“The idea of moving with our allies, as many as we can find, on effective sanctions on the country has been the right move” on Iran, Lugar, 80, said in an interview with Bloomberg Television’s “Political Capital with Al Hunt” airing this weekend.
Israeli Prime Minister Benjamin Netanyahu and the Obama administration have disagreed over how to handle Iran’s production of enriched uranium.
“I understand even some wanting to go to war immediately to stop it where it is and so forth,” said Lugar, an Indiana Republican. “But even within Israel, the reports are that the debate with Netanyahu is very intense.”
“We’re really going to have hell to pay. They will come back on us, and the implications for the Israeli people here are very severe.”
Netanyahu has insisted the best way to stop Iran’s nuclear program is to set explicit “red lines,” limiting its enrichment of uranium that would justify military action if crossed. The U.S. and Europe have rejected that approach, preferring a combination of economic sanctions directed against Iran and diplomatic engagement with Tehran.
Lugar, whose 36-year Senate career is coming to an end after he lost re-nomination in a May primary, rejected Republican presidential nominee Mitt Romney’s stance that Obama hasn’t been tough enough on Iran and that he hasn’t offered enough support to Israel. Romney has sought to use signs of differences between Obama and Netanyahu over Iran to raise doubts with U.S. Jewish voters about the president’s commitment to Israel and his ability to manage turmoil in the Middle East and North Africa.
Lugar widened his distance from Romney’s foreign-policy platform, saying the nominee’s plan to call China a currency manipulator is a “campaign mode.”
The U.S. had a $295 billion trade deficit with China last year, an 8.2 percent increase over 2010. A report last month by the Economic Policy Institute in Washington said the imbalance has cost 2.7 million U.S. jobs in the past decade.
“It’s not a new argument, but it’s one that has some fervor with people who believe this gives a competitive disadvantage to us,” Lugar said in the interview. “And it does, in some industries, without any doubt. All I’m saying is that, whatever the disadvantage is, it’s being narrowed bit by bit.”
Lugar said the Federal Reserve’s third round of quantitative easing, with the central bank announcing it will buy $40 billion of mortgage bonds every month until the employment outlook improves, is narrowing that gap as well, with the Chinese protesting “that we’re undercutting their currency in the process.”
Asked about his disagreement with Romney on such matters as the nominee’s statement that Russia is the U.S.’s main adversary, Lugar said the former Massachusetts governor “has not had a great chance to study all of these issues.”
“He is trying to pick up advice on the fly, trying to pick up campaign slogans or something that might sell in a particular state or situation,” Lugar said. If Romney is elected, Lugar said, he has “much greater faith in his overall intelligence, his comprehension of the world, once he actually has the responsibility.”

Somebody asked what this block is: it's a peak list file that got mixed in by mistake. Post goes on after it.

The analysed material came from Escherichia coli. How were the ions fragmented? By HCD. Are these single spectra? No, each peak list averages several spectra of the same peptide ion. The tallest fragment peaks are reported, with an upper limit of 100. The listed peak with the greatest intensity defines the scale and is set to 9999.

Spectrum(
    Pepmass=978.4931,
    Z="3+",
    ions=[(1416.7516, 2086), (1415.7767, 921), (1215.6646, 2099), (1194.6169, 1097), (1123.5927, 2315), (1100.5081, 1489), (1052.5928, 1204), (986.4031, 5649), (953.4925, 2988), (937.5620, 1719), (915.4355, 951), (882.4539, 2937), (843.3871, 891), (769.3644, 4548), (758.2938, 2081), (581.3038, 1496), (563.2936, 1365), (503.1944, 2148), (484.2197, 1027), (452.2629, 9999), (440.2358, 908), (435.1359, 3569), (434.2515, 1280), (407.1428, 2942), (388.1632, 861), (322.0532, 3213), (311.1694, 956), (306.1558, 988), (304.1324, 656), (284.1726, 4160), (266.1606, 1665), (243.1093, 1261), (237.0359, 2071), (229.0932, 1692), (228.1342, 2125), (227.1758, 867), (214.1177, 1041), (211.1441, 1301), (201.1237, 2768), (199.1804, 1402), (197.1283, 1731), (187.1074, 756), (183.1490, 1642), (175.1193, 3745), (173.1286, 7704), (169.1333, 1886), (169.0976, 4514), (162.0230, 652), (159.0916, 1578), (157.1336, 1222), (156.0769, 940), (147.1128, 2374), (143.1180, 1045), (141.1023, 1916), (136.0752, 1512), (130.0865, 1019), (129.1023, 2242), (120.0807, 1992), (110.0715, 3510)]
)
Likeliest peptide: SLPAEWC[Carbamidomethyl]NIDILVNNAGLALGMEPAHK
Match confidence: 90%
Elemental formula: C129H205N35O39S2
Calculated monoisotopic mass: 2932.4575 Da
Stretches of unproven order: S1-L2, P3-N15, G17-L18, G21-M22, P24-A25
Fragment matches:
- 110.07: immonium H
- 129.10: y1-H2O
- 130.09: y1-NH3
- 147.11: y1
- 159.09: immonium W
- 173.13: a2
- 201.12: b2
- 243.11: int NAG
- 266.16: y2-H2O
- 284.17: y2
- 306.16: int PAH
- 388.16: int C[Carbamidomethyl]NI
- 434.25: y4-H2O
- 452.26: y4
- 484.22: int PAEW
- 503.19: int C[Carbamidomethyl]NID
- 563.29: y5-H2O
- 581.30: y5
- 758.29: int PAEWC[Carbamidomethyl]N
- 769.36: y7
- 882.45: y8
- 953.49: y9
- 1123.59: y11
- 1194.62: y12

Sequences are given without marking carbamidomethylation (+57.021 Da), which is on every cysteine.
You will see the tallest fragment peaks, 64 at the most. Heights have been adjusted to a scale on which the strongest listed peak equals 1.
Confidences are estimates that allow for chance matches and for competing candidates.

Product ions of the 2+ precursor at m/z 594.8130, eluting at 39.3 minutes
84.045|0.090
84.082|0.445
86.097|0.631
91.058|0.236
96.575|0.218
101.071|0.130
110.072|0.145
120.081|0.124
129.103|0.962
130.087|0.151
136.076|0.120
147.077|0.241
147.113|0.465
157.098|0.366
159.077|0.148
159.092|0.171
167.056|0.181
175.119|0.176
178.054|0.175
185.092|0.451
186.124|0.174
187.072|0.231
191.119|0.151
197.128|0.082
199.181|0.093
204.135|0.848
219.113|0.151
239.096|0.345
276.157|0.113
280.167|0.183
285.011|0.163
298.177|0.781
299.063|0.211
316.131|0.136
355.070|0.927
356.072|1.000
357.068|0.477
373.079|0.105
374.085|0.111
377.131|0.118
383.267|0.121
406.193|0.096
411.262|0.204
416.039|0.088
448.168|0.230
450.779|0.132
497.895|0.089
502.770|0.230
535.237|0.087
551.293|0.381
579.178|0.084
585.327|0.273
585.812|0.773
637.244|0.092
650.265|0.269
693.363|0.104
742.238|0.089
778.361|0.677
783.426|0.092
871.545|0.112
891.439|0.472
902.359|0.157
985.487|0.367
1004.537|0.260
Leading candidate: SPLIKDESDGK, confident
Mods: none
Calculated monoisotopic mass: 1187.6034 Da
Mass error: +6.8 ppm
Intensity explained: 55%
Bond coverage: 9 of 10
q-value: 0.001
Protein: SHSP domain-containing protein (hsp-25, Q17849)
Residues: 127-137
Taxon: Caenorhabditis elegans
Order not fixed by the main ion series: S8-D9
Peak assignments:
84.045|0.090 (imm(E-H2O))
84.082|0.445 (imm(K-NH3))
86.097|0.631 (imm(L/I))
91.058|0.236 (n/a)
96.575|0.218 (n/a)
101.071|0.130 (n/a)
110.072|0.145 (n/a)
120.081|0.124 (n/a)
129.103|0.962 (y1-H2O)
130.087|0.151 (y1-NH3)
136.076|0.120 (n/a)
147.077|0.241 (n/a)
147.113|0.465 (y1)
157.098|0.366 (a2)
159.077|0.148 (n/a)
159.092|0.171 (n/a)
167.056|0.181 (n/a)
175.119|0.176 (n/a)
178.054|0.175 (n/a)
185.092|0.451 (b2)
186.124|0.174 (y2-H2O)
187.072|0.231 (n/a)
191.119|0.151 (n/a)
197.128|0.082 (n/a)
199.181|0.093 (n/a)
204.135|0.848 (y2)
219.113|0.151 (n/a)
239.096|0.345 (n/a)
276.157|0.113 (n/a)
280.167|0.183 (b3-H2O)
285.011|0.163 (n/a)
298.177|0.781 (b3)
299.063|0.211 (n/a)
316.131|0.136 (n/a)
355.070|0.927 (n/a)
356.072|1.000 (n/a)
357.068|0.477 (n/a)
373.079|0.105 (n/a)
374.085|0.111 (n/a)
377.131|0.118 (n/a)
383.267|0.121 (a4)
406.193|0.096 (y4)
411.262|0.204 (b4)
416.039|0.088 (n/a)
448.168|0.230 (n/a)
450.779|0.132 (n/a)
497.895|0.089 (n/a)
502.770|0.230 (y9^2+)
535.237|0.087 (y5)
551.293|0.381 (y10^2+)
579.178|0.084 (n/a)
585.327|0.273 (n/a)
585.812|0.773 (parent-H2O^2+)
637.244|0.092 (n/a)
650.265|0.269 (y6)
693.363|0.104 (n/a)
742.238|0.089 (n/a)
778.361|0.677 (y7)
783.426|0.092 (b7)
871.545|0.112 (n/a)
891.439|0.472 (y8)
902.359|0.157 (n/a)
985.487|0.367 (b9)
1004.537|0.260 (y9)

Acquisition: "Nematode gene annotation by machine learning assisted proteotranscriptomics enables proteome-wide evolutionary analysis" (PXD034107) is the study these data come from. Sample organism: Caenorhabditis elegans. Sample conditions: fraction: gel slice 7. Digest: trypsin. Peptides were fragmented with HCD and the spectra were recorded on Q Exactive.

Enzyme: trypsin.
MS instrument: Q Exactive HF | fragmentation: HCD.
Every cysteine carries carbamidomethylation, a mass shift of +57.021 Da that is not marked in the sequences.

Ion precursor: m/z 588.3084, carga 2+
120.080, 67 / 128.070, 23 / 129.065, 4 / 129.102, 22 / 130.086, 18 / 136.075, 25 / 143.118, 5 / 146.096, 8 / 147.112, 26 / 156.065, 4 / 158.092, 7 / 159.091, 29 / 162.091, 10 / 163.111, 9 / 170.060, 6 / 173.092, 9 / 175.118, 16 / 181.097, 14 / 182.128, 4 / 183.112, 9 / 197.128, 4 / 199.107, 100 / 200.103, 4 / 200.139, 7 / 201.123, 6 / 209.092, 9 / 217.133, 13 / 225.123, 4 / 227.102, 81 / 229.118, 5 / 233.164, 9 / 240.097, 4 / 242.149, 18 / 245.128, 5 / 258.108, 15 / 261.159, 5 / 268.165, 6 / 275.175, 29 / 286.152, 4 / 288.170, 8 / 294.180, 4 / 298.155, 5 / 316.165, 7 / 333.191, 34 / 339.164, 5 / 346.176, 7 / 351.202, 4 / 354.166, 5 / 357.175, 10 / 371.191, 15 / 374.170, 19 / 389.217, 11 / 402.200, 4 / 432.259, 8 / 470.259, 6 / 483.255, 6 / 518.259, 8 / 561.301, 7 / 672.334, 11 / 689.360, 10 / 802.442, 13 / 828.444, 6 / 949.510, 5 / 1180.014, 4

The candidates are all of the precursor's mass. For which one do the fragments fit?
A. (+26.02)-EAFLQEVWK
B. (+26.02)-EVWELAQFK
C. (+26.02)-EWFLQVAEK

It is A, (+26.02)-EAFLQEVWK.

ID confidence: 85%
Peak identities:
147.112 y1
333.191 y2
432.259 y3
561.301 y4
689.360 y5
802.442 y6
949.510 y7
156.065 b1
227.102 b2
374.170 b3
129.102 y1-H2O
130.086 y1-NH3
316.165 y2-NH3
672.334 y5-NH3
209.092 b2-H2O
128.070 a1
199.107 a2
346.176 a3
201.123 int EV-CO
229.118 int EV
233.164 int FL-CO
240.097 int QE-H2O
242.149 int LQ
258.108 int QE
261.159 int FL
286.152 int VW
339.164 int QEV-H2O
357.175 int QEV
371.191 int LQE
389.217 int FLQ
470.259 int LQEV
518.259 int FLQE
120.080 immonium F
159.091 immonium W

While he sided with Obama on his handling of Iran sanctions, Lugar said the president made a mistake by not meeting with world leaders at the United Nations this week.
“He is a candidate for re-election, and it’s a close election,” Lugar said. “At the same time you’re president of the United States.”
While conferring with the world leaders is part of Obama’s duty when the UN General Assembly meets, the demands of the campaign and the openings for opponents to attack led to Obama opting out, Lugar said.
“The difficulty of the president meeting with these leaders is each one of them comes filled with various controversies,” Lugar said. “And he might count upon his opponent, Mitt Romney, to point out how badly he handled the meeting or how badly our relations are or what have you.”
Obama and Romney had separate phone calls with Netanyahu yesterday following the Israeli leader’s speech the previous day at the UN. Netanyahu welcomed Obama’s commitment “to do what we must to achieve” the goal of preventing Iran from developing a nuclear weapon, the White House said in a statement.
Romney told reporters on his campaign plane that he and Netanyahu spoke “about his assessment of where the red line ought to be drawn and my own views with regards to Iran.”
The UN meeting followed violent protests in several Islamic countries after an anti-Muslim video produced in the U.S. was posted on the Internet. Ambassador Chris Stevens was killed in a Sept. 11 attack in Benghazi, Libya, following the posting of the denigrating video. Stevens had worked on Lugar’s staff for a year in 2006 on a State Department fellowship.
“It just wasn’t very much security there in Benghazi, which I think is evident now as they’re making longer studies of it,” Lugar said. “When it finally comes down to it, all of our embassies and consulates should be secure.”
Lugar said it appears that members of al-Qaeda informed “one of the militias” involved in the Benghazi attack.
Some of the people who carried out the attack on the U.S. consulate in Libya “were linked to groups affiliated with, or sympathetic to, al-Qaeda,” according to a statement from the Office of the Director of National Intelligence.
As he finishes his Senate career after losing to a Tea Party-backed candidate in the primary, Lugar said he is staying out of the close November contest in Indiana between Republican Richard Mourdock and Democrat Joe Donnelly.
“I’m not a factor” in that race, Lugar said.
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